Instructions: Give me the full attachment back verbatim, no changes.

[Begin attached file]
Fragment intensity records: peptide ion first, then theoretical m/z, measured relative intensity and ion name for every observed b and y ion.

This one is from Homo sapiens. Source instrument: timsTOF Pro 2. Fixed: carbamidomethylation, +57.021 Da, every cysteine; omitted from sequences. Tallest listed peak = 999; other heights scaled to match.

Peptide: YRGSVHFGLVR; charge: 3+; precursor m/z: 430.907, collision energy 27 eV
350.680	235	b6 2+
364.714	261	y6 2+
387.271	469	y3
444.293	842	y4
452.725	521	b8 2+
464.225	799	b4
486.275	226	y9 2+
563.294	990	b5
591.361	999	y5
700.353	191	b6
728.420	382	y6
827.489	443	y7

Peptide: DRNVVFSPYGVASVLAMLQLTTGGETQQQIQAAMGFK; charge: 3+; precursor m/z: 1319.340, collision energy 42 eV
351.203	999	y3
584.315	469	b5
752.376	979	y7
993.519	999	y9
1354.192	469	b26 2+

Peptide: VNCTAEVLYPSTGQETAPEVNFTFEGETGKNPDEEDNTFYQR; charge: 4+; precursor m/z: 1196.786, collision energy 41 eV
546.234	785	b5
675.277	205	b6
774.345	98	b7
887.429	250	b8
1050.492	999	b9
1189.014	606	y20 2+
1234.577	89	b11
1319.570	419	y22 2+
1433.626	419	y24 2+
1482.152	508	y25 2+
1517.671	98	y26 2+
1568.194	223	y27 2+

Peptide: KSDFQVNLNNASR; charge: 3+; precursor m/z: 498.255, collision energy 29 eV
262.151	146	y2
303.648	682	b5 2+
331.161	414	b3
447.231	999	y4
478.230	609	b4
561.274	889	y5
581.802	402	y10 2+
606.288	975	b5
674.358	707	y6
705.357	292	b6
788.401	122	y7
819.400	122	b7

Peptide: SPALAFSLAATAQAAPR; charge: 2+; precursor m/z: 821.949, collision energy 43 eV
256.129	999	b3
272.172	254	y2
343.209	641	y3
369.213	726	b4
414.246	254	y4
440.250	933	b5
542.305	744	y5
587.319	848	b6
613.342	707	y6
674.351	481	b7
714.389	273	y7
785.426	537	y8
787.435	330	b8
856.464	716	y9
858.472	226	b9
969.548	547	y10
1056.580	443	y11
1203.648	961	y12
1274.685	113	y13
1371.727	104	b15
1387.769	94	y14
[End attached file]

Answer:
Fragment intensity records: peptide ion first, then theoretical m/z, measured relative intensity and ion name for every observed b and y ion.

This one is from Homo sapiens. Source instrument: timsTOF Pro 2. Fixed: carbamidomethylation, +57.021 Da, every cysteine; omitted from sequences. Tallest listed peak = 999; other heights scaled to match.

Peptide: YRGSVHFGLVR; charge: 3+; precursor m/z: 430.907, collision energy 27 eV
350.680	235	b6 2+
364.714	261	y6 2+
387.271	469	y3
444.293	842	y4
452.725	521	b8 2+
464.225	799	b4
486.275	226	y9 2+
563.294	990	b5
591.361	999	y5
700.353	191	b6
728.420	382	y6
827.489	443	y7

Peptide: DRNVVFSPYGVASVLAMLQLTTGGETQQQIQAAMGFK; charge: 3+; precursor m/z: 1319.340, collision energy 42 eV
351.203	999	y3
584.315	469	b5
752.376	979	y7
993.519	999	y9
1354.192	469	b26 2+

Peptide: VNCTAEVLYPSTGQETAPEVNFTFEGETGKNPDEEDNTFYQR; charge: 4+; precursor m/z: 1196.786, collision energy 41 eV
546.234	785	b5
675.277	205	b6
774.345	98	b7
887.429	250	b8
1050.492	999	b9
1189.014	606	y20 2+
1234.577	89	b11
1319.570	419	y22 2+
1433.626	419	y24 2+
1482.152	508	y25 2+
1517.671	98	y26 2+
1568.194	223	y27 2+

Peptide: KSDFQVNLNNASR; charge: 3+; precursor m/z: 498.255, collision energy 29 eV
262.151	146	y2
303.648	682	b5 2+
331.161	414	b3
447.231	999	y4
478.230	609	b4
561.274	889	y5
581.802	402	y10 2+
606.288	975	b5
674.358	707	y6
705.357	292	b6
788.401	122	y7
819.400	122	b7

Peptide: SPALAFSLAATAQAAPR; charge: 2+; precursor m/z: 821.949, collision energy 43 eV
256.129	999	b3
272.172	254	y2
343.209	641	y3
369.213	726	b4
414.246	254	y4
440.250	933	b5
542.305	744	y5
587.319	848	b6
613.342	707	y6
674.351	481	b7
714.389	273	y7
785.426	537	y8
787.435	330	b8
856.464	716	y9
858.472	226	b9
969.548	547	y10
1056.580	443	y11
1203.648	961	y12
1274.685	113	y13
1371.727	104	b15
1387.769	94	y14